May be, just may be it was because our wealthy developers all wanted a fine Swiss watch, while no Swiss investors wanted our bungalows in Drogheda or apartments in Tallaght? which is the same as to say - the Swiss are productive to the point of the rest of the world wanting their goods and services. We are productive only to the extent of the rest of the world wanting goods and services produced by MNCs and few indigenous exporters based here. But their productivity is high in gross terms and low in net terms (recall current account analysis in the first post). Unless we can dramatically increase the number of exporters while simultaneously upping the net value added in their operations to Swiss levels, there's no chance external trade can carry this economy out of the recession.


Fungus the Photo! said...

Ireland has attempted to emulate both exemplars by going into banking in a big way. How is that working out?

Please tell us why you cannot discuss the IFSC debt!

The get there quick approach has failed, predictably. Dedication to quality is the only way. I smile as I type that! The Irish and quality! Hmmmm..... Honesty is vital to quality. Without it, we play credit games. We know how they go by now, right?
Rigour is next. We managed to educate Europe centuries ago, but now we have grade inflation.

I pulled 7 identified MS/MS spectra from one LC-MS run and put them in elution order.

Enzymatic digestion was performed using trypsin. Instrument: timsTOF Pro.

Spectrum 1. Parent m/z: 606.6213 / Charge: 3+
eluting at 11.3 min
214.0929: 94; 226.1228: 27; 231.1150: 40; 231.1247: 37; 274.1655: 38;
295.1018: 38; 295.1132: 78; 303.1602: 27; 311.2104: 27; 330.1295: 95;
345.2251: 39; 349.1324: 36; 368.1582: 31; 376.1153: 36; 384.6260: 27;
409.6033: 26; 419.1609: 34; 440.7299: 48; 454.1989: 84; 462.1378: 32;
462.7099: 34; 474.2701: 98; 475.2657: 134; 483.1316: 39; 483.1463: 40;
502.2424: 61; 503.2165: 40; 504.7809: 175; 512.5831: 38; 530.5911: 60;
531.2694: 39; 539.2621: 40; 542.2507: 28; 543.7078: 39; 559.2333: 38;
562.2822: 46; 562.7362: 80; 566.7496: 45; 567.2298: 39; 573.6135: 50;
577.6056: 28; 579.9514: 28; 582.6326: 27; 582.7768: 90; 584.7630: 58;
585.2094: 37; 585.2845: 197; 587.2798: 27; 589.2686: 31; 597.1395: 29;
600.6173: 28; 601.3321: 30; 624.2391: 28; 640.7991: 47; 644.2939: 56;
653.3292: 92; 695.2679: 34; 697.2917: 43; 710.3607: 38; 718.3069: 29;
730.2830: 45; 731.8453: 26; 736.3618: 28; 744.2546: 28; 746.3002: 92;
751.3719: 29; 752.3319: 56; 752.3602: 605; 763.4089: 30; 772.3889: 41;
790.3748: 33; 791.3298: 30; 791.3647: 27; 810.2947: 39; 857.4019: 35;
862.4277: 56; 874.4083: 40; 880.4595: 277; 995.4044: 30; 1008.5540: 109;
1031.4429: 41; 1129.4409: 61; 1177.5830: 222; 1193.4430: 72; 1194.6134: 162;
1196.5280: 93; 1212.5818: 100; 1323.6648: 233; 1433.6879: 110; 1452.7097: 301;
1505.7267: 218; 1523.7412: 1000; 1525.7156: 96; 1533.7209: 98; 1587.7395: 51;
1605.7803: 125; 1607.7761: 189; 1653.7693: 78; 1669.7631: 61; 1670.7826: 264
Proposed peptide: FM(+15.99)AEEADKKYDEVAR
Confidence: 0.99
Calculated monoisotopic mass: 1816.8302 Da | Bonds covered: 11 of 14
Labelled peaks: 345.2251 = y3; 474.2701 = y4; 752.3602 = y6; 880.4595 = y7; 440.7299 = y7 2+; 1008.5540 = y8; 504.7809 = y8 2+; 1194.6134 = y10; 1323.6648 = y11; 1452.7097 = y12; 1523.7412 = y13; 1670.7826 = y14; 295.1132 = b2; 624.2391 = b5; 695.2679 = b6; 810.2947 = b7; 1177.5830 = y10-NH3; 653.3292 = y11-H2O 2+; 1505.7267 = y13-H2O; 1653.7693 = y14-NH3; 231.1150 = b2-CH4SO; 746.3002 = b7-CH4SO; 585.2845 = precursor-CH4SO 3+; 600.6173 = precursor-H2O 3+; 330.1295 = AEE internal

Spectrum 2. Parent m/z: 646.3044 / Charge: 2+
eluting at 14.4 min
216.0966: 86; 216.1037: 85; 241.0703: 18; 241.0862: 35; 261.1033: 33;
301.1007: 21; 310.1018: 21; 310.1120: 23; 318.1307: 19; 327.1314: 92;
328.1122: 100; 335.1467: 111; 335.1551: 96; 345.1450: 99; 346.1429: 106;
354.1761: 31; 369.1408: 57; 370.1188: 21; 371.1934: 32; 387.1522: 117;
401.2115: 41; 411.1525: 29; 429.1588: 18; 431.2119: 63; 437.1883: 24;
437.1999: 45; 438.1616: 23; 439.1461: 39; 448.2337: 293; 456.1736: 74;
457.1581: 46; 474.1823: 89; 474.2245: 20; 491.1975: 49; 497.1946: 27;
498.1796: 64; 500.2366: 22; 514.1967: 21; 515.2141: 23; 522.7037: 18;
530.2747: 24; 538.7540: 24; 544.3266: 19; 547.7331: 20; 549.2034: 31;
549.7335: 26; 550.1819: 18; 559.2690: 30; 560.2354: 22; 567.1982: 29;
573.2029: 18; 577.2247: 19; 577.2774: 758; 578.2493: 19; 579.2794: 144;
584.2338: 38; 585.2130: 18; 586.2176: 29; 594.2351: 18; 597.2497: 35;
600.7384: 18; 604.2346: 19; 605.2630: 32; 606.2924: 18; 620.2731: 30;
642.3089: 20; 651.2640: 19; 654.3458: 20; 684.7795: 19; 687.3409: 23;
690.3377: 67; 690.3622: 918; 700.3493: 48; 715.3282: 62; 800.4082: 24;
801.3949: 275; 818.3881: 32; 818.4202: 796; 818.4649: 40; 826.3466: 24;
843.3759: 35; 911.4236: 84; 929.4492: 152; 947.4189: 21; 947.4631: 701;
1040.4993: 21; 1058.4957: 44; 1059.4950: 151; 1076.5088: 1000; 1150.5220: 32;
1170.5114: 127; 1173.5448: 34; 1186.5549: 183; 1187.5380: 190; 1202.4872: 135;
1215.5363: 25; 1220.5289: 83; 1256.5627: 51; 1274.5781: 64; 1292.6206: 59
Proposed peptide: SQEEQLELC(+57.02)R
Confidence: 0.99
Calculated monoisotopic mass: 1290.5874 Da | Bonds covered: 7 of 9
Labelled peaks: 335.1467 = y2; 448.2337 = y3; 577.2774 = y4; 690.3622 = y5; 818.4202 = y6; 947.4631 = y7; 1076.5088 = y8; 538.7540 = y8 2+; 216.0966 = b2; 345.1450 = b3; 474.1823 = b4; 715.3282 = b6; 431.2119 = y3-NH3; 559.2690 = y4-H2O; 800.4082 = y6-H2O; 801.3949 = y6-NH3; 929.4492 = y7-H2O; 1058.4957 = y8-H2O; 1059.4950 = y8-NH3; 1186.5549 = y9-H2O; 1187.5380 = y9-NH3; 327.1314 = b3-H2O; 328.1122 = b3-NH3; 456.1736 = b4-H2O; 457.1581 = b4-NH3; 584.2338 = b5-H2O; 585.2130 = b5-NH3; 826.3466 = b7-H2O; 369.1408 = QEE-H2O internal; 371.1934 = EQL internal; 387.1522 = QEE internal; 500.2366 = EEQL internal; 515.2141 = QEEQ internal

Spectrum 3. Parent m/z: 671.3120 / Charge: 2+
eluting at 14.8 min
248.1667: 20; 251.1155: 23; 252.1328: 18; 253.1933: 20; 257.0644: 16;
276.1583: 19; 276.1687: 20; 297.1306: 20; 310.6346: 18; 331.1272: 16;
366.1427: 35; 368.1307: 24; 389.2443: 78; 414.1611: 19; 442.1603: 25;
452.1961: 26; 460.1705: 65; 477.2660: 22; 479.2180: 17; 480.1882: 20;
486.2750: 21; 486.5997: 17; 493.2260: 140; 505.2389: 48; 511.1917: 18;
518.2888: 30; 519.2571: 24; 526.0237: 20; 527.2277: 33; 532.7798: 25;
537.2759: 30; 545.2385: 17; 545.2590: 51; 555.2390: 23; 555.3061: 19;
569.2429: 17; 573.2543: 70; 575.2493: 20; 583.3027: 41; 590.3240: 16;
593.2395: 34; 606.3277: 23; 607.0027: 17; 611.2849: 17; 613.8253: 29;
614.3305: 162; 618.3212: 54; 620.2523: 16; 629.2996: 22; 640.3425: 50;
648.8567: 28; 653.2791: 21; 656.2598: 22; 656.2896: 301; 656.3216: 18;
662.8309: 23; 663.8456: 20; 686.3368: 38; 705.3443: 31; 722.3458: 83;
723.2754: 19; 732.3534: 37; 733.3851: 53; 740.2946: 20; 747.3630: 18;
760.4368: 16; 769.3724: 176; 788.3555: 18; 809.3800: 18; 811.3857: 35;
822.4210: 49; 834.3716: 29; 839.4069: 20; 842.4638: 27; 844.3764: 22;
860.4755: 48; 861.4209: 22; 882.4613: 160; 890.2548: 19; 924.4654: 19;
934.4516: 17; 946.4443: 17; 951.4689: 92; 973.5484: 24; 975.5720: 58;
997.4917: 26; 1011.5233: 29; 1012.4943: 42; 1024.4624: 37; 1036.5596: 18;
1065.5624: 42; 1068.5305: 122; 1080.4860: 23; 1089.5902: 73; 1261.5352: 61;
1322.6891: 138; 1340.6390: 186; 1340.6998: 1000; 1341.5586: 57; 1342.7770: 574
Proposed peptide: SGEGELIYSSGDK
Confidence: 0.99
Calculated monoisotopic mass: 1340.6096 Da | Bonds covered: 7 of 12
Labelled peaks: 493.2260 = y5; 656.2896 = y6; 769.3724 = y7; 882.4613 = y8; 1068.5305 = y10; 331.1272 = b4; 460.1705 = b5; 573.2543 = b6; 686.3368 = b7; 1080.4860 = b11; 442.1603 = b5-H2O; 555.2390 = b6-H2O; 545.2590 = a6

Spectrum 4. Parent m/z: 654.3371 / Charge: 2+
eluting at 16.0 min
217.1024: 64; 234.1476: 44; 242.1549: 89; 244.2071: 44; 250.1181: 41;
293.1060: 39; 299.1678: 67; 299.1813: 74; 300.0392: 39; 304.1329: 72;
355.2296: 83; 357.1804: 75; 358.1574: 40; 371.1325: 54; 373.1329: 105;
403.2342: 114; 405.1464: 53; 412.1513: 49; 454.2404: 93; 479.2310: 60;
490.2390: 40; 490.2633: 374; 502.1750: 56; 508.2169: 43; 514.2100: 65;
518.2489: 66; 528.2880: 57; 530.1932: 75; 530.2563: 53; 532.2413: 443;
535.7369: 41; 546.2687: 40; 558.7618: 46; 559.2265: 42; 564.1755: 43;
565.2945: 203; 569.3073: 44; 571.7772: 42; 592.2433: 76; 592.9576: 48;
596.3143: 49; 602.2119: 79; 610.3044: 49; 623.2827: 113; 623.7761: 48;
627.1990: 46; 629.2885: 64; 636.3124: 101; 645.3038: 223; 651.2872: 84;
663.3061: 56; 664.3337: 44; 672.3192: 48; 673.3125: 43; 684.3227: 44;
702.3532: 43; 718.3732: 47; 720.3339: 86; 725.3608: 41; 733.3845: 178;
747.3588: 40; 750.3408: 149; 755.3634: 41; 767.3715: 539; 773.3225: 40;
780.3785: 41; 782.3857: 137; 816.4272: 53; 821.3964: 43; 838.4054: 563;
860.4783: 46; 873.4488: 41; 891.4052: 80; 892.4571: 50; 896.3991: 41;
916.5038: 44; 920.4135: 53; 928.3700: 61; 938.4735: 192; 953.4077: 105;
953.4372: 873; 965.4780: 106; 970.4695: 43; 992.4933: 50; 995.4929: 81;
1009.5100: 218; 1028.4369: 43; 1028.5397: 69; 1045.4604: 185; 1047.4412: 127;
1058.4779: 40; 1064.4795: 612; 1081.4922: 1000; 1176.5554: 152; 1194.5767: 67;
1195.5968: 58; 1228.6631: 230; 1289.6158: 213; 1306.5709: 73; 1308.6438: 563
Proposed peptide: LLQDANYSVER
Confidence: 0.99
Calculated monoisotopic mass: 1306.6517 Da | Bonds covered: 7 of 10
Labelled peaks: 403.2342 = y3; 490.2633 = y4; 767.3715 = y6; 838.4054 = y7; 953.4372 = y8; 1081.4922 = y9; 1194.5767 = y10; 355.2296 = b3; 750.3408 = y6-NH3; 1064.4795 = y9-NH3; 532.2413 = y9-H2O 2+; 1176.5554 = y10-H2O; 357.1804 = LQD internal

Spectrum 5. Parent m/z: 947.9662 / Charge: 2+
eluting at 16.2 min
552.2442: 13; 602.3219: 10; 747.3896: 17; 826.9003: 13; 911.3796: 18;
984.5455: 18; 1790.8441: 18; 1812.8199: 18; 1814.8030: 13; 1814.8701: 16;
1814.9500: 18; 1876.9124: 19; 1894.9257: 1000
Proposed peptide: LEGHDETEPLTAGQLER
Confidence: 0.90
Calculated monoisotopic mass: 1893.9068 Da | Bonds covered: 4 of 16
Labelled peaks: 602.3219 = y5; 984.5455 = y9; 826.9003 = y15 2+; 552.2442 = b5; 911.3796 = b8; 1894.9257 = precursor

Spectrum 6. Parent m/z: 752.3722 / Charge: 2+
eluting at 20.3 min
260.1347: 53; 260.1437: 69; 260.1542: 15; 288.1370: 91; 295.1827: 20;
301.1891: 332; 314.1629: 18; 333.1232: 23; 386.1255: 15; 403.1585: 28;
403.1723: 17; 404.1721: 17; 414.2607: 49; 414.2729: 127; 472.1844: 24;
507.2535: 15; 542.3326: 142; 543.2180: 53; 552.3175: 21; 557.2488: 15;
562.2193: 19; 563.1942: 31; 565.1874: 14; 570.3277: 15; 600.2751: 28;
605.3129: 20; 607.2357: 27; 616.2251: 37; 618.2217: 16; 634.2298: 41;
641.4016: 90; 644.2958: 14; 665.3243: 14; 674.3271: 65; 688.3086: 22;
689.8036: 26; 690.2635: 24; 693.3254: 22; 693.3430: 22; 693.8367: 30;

I see no hope except for exports based on expert knowledge of use of English and dishonesty. Hollywood for example is storytelling, with cultural control of the world as a spin off.
Short cuts and strokes abound, so: go into the Nigeria email market? I suggest they set up dummy accounts in Luxembourg, to preserve the Irish ethos?
We have no shortage of accomodation and attractive young people, so brothel keeping? With a discount for those in holy orders?
Legalize drugs as well?

Unknown said...


All that is well and good except for the fact that the Irish aren't really any good at the following that you mention:

1. Attractive young women
2. Those in holy orders being interested int eh opposite sex
3. A significant proportion of the population able to handle the legal drugs available (such as booze) in a way that does not end up with a knife fight in Limerick (or track suits going nuts in Dublin, or.....)

However, I must admit that your idea for relocating Nigerian email centres to Ireland is a good one. There are some other possibilities as well, such as:

a) start another famine - the aid from NGOs would provide much more in services than our current civil service. The added benefit is that NGOs are used to dealing with corruption, etc....and that what is left of the productive sector within the country (I assume one is you) would find more fertile fields elsewhere and give to the NGOs...

b) Get the Government to stop messing around and get on with what they want anyway....a 100% tax rate....this will have much the same effect of a famine in terms of people leaving....but may not work as well as a)

c) install a crazy dictator that believes that the US is the great Satan, let the CIA in to take him out and then get lots of US aid....there would be no shortage of takers in Irish public life for that job.....just read the Irish Times....

These are just a few ways that Ireland can improve its situation in addition to your Nigerian call centre idea.